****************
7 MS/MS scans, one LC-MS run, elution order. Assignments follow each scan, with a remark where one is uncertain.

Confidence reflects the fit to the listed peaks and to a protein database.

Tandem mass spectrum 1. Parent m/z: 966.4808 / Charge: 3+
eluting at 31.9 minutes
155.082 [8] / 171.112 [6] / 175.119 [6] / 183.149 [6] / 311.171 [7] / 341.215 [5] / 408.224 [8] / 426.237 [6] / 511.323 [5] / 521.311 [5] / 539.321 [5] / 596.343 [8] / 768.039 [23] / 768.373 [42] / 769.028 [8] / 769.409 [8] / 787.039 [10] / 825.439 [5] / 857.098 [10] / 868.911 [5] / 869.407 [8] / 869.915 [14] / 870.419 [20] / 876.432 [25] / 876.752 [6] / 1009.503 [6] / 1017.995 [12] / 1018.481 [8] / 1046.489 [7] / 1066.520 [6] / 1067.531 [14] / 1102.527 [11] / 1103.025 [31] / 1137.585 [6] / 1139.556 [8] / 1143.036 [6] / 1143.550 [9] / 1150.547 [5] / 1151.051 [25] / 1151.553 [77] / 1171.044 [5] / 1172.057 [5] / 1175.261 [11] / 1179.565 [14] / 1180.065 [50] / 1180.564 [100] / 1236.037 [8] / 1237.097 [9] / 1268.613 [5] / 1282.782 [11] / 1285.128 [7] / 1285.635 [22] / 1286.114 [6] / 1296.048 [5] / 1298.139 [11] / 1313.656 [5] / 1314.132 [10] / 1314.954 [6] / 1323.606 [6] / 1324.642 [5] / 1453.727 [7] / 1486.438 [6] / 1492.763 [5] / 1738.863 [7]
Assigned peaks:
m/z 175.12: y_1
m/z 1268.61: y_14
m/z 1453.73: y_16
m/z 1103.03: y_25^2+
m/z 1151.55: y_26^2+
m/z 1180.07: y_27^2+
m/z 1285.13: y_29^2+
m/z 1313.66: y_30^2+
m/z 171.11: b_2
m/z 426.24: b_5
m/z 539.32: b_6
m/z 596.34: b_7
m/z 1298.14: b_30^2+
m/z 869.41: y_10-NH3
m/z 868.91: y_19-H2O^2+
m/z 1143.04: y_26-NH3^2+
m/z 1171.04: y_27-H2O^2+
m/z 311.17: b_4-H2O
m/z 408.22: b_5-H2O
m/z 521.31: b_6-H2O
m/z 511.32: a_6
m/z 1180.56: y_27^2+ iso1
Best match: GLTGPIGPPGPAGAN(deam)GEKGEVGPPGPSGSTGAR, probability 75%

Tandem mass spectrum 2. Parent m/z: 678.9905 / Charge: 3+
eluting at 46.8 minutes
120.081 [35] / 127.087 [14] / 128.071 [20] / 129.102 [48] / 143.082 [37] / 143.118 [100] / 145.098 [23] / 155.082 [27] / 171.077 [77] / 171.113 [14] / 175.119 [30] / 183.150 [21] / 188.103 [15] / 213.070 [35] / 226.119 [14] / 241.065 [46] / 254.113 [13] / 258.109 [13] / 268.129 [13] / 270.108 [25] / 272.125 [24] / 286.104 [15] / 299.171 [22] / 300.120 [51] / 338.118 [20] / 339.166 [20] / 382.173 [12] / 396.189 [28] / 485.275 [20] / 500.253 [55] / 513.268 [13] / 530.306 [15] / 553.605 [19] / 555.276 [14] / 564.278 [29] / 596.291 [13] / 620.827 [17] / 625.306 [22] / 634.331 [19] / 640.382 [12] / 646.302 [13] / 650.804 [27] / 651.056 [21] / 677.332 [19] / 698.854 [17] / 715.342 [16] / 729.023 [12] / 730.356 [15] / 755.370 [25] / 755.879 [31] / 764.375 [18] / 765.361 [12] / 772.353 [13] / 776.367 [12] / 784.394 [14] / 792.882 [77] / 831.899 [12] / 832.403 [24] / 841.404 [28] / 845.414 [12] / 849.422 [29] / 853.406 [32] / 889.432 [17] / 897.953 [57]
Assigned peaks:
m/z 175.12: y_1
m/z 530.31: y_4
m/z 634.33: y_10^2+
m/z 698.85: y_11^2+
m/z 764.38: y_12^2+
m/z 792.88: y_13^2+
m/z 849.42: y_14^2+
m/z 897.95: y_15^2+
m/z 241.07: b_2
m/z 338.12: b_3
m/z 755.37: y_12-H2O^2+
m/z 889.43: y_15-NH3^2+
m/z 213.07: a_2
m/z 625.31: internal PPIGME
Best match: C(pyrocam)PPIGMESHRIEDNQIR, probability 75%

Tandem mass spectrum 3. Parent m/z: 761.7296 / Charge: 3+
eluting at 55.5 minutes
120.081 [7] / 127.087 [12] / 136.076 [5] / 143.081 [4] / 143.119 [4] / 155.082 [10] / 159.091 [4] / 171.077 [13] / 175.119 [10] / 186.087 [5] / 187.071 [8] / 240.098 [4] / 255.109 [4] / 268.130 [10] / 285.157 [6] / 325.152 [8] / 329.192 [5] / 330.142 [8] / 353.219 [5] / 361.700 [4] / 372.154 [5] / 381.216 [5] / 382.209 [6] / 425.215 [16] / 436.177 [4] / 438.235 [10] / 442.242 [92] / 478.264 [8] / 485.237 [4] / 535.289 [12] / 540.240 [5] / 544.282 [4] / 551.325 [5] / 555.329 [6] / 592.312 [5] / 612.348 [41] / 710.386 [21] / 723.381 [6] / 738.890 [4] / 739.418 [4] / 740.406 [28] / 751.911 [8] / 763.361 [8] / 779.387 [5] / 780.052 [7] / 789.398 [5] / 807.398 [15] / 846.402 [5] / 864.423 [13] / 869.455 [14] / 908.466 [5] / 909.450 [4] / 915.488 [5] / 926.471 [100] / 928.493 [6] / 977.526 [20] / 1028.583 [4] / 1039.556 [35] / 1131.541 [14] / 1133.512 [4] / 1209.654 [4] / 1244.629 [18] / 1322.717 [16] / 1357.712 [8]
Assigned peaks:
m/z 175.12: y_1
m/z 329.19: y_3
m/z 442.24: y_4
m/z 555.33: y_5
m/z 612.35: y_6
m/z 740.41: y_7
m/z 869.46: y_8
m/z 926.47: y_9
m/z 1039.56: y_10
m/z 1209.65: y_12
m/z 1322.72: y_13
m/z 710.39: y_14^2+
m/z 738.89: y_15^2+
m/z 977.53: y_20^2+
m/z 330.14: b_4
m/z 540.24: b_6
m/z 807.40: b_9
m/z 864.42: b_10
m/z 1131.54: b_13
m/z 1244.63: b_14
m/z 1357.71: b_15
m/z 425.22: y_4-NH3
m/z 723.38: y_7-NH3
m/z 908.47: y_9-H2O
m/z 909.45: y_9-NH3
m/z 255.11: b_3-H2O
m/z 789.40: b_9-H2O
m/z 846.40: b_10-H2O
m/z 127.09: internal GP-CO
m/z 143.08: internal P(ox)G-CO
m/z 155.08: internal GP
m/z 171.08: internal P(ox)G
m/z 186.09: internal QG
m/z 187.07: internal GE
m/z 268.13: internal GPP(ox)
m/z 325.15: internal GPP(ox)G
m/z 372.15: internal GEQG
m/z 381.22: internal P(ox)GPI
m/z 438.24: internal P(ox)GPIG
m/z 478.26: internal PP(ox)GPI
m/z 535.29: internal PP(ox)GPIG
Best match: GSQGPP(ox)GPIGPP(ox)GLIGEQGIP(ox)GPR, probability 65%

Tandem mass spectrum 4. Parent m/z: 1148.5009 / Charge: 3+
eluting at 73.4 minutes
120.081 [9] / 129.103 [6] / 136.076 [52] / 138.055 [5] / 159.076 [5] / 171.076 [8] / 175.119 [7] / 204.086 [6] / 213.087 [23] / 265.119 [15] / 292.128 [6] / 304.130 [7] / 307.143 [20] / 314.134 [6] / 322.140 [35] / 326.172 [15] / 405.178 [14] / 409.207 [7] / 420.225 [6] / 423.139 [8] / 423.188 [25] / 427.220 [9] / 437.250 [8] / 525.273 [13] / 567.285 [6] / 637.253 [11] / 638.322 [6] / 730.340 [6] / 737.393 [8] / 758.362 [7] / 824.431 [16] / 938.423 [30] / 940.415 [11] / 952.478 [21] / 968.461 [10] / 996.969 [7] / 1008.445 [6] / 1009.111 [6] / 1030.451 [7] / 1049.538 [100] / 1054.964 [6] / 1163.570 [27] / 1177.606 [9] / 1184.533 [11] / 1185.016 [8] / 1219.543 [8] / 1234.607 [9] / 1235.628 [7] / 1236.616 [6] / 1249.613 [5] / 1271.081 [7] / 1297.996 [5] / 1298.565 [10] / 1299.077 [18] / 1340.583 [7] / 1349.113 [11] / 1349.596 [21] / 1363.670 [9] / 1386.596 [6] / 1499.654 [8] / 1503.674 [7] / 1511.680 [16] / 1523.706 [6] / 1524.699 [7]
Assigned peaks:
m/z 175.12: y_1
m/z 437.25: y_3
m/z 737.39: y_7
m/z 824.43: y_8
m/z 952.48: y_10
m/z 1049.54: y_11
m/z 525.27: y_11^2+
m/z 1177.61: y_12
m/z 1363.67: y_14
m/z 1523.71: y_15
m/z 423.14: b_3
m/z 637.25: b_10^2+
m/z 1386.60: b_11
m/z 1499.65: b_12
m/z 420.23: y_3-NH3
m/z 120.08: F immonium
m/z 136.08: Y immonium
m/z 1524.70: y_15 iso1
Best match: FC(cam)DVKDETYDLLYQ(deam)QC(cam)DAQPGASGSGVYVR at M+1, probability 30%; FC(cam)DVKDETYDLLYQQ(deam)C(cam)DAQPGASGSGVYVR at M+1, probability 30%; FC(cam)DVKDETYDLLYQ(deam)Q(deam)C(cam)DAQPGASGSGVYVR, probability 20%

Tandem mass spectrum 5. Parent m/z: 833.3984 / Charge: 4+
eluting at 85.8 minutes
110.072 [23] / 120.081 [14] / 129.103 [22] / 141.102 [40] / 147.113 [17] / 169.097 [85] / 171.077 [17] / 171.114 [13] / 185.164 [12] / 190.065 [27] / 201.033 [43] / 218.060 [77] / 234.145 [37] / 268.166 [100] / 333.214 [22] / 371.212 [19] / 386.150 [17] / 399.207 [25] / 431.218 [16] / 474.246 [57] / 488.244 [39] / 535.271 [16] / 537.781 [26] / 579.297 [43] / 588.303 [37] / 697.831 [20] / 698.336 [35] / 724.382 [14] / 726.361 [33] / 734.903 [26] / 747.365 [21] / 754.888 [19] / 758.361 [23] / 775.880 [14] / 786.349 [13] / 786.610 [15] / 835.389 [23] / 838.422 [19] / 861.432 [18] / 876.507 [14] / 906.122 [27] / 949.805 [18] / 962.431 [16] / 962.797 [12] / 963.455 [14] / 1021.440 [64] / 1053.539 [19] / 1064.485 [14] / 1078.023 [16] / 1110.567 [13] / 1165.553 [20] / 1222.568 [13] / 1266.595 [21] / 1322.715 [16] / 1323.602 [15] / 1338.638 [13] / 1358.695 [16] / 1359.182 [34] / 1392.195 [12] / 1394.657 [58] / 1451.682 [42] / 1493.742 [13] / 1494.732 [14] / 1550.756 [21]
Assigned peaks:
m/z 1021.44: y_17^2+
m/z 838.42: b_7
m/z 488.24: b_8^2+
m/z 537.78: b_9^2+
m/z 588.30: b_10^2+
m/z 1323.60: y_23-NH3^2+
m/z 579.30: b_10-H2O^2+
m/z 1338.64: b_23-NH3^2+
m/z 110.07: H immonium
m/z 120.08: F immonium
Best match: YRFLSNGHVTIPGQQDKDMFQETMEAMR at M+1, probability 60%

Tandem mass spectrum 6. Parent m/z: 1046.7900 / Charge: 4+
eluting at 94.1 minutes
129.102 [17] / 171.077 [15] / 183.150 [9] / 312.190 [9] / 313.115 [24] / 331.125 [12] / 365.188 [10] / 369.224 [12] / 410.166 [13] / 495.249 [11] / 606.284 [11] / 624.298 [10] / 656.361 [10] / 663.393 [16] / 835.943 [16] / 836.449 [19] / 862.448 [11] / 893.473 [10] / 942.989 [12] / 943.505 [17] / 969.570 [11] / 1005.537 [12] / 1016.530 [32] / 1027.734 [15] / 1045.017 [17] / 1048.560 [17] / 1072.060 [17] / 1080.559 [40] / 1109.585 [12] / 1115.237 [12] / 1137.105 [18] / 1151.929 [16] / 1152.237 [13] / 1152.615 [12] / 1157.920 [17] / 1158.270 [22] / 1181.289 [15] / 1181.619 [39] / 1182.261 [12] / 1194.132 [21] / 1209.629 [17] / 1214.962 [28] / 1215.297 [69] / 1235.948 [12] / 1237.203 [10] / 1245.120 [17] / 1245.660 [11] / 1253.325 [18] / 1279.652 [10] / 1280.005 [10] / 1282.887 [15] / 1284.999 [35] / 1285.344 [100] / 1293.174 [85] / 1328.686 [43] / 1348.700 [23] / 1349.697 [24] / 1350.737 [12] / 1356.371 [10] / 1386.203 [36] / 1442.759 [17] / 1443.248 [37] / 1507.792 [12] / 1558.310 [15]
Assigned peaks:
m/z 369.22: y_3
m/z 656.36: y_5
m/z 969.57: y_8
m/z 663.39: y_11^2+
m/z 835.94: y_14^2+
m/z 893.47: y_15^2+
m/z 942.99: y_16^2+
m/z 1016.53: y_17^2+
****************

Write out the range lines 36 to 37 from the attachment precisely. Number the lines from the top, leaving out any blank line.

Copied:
m/z 634.33: y_10^2+
m/z 698.85: y_11^2+